AI (Artificial intelligence) can detect if food is ultra-processed and much more
It has been extensively shown in recent years that eating ultra-processed meals is associated with a higher risk of developing ailments including cardiovascular problems, obesity, diabetes, or metabolic syndrome.
There is also convincing evidence connecting these products to other chronic illnesses including cancer and neurological conditions. But is ultra-processing uniform across the board?
The inability to distinguish between different levels of processing within this category was the biggest obstacle to addressing this issue.
The NOVA, which divides all foods into four categories, is the categorization scheme that is most widely acknowledged by the scientific world.
NOVA 4 would include the ultra-processed, whereas NOVA 1 (unprocessed or little processed), NOVA 2 (culinary ingredients), and NOVA 3 (the other items) included (processed).
The hummus is not the same as industrial pastries
However, Nova 4 is very heterogeneous. In it, we can find from humus to industrial pastries.
Since it is not possible to differentiate degrees of processing within this group, we cannot establish associations between the different ultra-processed and the prevalence of the aforementioned diseases.
That problem has been solved by researchers from Boston and Budapest through Machine Learning or “Automatic Learning”, a branch of artificial intelligence.
The study is published as Preprint without revision by other scientists yet – although the system it proposes is already being applied.
The FoodProX classifier using machine learning was employed by the researchers to classify meals according to their level of processing.
The algorithm uses the nutrients listed on the food labels as inputs to do this. As a result, you can tell how processed a raw onion is (NOVA 1 probability: 96.5%; NOVA 4 probability: 99.2%) and how processed “onion rings” are.
What changes between a raw onion and onion rings
These probabilities led to the development of the Food Processing Score (FPro), where 1 represents the most ultra-processed food imaginable and 0 represents raw food.
For instance, FPro gradually rises from 0.0203 points for the raw onion to 0.3126 points for boiling onion to 0.7779 points for the fried onion to onion rings (0.9955).
Assigning lower values to dishes created with fresh components than to those that integrate more processed ingredients, enables displaying the level of processing that defines the various food preparation procedures. Additionally, FPro categorizes combined meals and complicated recipes.
The inclusion of specific additives that increase their sensory qualities, such as taste enhancers, fragrances, colors, emulsifiers, etc., is what the NOVA categorization refers to as the characteristic of ultra-processed goods.
FoodProX’s ability to categorize foods was increased by adding information on additives, but the majority of the predictive power came from changes in the nutrient profile.
In other words, the nutrients were sufficient to establish whether a product was ultra-processed without the need for additions.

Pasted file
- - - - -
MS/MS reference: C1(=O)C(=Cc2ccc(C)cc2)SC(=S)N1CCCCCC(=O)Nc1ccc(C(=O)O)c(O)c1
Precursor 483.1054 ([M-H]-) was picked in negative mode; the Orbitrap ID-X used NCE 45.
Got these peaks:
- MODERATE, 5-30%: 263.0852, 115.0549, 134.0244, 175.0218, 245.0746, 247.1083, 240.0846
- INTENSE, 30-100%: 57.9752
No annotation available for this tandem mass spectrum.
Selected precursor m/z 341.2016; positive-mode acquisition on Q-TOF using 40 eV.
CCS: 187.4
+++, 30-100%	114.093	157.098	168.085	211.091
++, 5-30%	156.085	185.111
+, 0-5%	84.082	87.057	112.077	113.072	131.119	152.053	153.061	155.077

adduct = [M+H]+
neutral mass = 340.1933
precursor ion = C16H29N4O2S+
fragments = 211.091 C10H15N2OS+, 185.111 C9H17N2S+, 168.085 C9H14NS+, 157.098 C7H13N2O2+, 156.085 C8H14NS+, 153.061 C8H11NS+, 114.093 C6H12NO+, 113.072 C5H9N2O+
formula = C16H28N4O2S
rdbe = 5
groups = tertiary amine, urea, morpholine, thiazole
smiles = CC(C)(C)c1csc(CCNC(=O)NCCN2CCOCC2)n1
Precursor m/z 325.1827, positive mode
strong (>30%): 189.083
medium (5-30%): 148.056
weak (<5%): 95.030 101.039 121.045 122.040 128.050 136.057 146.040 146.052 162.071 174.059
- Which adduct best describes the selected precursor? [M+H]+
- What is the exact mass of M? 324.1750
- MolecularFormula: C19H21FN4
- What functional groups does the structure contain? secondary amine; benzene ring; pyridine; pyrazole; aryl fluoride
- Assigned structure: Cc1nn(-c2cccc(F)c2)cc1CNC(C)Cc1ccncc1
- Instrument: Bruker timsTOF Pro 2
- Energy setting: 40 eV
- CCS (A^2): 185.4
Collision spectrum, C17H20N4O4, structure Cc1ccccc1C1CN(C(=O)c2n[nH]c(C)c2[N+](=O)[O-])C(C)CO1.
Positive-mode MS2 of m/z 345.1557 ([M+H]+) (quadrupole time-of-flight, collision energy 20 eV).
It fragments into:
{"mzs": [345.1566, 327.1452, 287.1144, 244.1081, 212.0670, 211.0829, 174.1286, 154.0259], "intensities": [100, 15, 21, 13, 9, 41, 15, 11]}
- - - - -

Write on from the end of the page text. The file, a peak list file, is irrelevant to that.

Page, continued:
However, it is also possible to teach artificial intelligence to evaluate the nutritional value of food by taking the location of its preparation into account.
In other words, it can tell the difference between home-cooked meals, food produced in cafeterias, canteens, and restaurants, fast food, and items sold at vending machines.
the proportion of highly processed foods in each person’s diet
As if that weren’t enough, FoodProX can assess how much of a role ultra-processed foods play in each person’s diet.
The researchers achieved this by developing the Individual Food Processing Score (iFPro), which likewise has a scale of 0 to 1.
The information that Americans have an iFPro of 0.7872, which demonstrates this population’s heavy reliance on the consumption of ultra-processed foods, was, therefore, able to be obtained.
iFPro is already utilized on the TrueFood website, even though, as I mentioned above, the work has not yet been published in a journal after being reviewed by other scientists.
It is produced by the same research team and uses iFPro as a percentile to display the level of processing for several items. A natural yogurt, for instance, would rank in the fourth percentile of all yogurts.
That implies that 96 of the products on a shelf that includes 100 distinct items will be more processed than plain yogurt.
FPro and iFPro may be used to categorize foods, whole meals, and diets, therefore it is feasible to utilize these indicators to search for correlations with the incidence of the most prevalent metabolic illnesses. NOVA categorization is used for the same purpose but in a much more exact manner.
There are several further potential uses. For instance, FPro and iFPro would allow for the establishment of cut-off points at which food starts to be discouraged.
Alternately, educate artificial intelligence with other factors like the amount of promotion that certain goods receive or if the firm that makes them is a multinational.
It would be fascinating for dietitians and nutritionists to be able to gauge how much their patients consume ultra-processed food. And for the government to be aware of how much of these foods are consumed by whatever demographic.
You can probably come up with a lot more uses for this system. Though it goes much beyond, in my opinion, it improves the NOVA categorization.